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Privacy Issues in Collaborative Cases


Couples who want to keep their family law issues private.

Privacy is an important dimension of the separation of parties, establishment of paternity if parties are not married and have children, or  divorce process.  Public dissemination of the personal details of your family and your financial life can be embarrassing, professionally damaging, and hurtful to your children. Most couples want to protect their children and their family from these risks of conventional litigation and do not want the details of their divorce to become public knowledge. People are generally unaware that the courtroom is public and in many instances open to any member of the press or community who can sit in the courtroom during these proceedings.  Additionally, conventional litigation creates a public record of your documents, that contain the details of your relationship, marriage, separation and or divorce.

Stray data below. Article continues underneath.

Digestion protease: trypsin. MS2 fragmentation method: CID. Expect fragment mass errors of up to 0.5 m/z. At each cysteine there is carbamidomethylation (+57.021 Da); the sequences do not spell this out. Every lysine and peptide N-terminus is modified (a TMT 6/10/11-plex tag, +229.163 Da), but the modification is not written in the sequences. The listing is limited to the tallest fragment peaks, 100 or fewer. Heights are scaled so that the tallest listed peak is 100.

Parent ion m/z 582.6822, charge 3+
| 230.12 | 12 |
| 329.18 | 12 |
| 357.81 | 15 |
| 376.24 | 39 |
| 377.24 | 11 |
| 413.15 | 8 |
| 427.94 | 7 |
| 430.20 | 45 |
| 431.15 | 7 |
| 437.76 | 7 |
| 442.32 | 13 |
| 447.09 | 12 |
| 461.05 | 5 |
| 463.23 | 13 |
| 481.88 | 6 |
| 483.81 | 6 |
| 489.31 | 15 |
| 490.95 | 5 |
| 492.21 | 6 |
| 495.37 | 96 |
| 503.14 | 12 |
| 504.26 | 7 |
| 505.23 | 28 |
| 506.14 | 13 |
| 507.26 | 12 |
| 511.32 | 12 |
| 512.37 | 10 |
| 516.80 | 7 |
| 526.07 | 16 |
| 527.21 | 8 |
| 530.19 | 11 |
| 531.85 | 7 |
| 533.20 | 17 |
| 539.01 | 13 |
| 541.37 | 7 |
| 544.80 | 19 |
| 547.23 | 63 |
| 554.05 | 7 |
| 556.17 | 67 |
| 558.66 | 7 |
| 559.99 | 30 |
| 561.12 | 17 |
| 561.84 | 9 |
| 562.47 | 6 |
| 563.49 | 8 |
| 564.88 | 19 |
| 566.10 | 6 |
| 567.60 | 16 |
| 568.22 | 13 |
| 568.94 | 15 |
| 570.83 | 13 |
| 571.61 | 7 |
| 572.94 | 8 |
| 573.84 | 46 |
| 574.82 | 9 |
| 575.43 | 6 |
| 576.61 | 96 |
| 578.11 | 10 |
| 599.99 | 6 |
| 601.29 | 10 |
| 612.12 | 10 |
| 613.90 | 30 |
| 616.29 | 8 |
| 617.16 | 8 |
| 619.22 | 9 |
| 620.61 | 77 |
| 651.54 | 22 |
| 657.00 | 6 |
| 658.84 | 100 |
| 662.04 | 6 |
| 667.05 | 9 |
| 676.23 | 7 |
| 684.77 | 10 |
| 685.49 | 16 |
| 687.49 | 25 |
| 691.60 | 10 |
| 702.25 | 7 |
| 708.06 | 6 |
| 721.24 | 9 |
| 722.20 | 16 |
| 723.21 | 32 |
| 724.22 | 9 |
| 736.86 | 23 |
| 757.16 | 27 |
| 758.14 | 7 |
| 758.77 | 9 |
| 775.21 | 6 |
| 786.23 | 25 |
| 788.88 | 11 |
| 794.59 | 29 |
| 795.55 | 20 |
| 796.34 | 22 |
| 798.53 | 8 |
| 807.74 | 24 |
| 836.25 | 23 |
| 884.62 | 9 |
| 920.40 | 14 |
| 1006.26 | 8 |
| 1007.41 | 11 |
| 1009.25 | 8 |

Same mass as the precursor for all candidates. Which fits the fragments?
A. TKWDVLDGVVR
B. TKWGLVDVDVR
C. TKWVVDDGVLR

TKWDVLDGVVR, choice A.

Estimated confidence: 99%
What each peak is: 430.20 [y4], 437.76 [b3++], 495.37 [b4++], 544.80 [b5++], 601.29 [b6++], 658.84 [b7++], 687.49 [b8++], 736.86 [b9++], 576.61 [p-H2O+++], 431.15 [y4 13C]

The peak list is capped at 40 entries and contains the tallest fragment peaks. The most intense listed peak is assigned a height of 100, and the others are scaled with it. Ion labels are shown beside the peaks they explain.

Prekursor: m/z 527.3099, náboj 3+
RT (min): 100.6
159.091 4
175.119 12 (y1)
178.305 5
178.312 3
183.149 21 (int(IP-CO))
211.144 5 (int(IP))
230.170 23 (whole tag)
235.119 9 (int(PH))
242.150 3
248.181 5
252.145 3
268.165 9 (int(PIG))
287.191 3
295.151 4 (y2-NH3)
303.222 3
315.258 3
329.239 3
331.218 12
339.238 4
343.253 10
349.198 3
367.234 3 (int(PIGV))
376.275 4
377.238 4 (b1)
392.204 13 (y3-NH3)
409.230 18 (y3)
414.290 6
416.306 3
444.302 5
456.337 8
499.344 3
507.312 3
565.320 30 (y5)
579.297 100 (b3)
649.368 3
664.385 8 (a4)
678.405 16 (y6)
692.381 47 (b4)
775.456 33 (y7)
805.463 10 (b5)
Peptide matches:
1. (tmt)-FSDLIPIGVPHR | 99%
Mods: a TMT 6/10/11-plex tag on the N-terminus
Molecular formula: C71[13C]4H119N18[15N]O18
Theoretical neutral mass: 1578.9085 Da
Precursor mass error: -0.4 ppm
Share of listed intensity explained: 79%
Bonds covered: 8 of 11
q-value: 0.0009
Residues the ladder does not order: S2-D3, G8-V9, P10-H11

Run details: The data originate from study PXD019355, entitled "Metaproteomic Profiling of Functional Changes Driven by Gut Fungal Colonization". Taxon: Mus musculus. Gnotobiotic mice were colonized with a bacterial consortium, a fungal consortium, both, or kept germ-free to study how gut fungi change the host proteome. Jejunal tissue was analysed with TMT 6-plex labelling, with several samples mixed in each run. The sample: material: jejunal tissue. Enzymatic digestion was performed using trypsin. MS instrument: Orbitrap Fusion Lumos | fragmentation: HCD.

In many counties, these documents are available for review online. Most couples would rather not have the details of their life on display for public inspection, especially if it  involves high-conflict issues,  children, financial concerns or the typical mudslinging of acrimonious and adversarial litigation. Parties friends, colleagues, neighbors, and the curious – any one – can learn the details of the accusations made by you and by your spouse, or others,  regardless of the truth of these allegations.

In a Collaborative Case your privacy is protected. Only you, your spouse, or the other parent and your Collaborative team know the details of your Case. Equally important is that the Collaborative process is designed to reduce high conflict and prevent the derogatory accusations from impeding a settlement that works for every member of the family.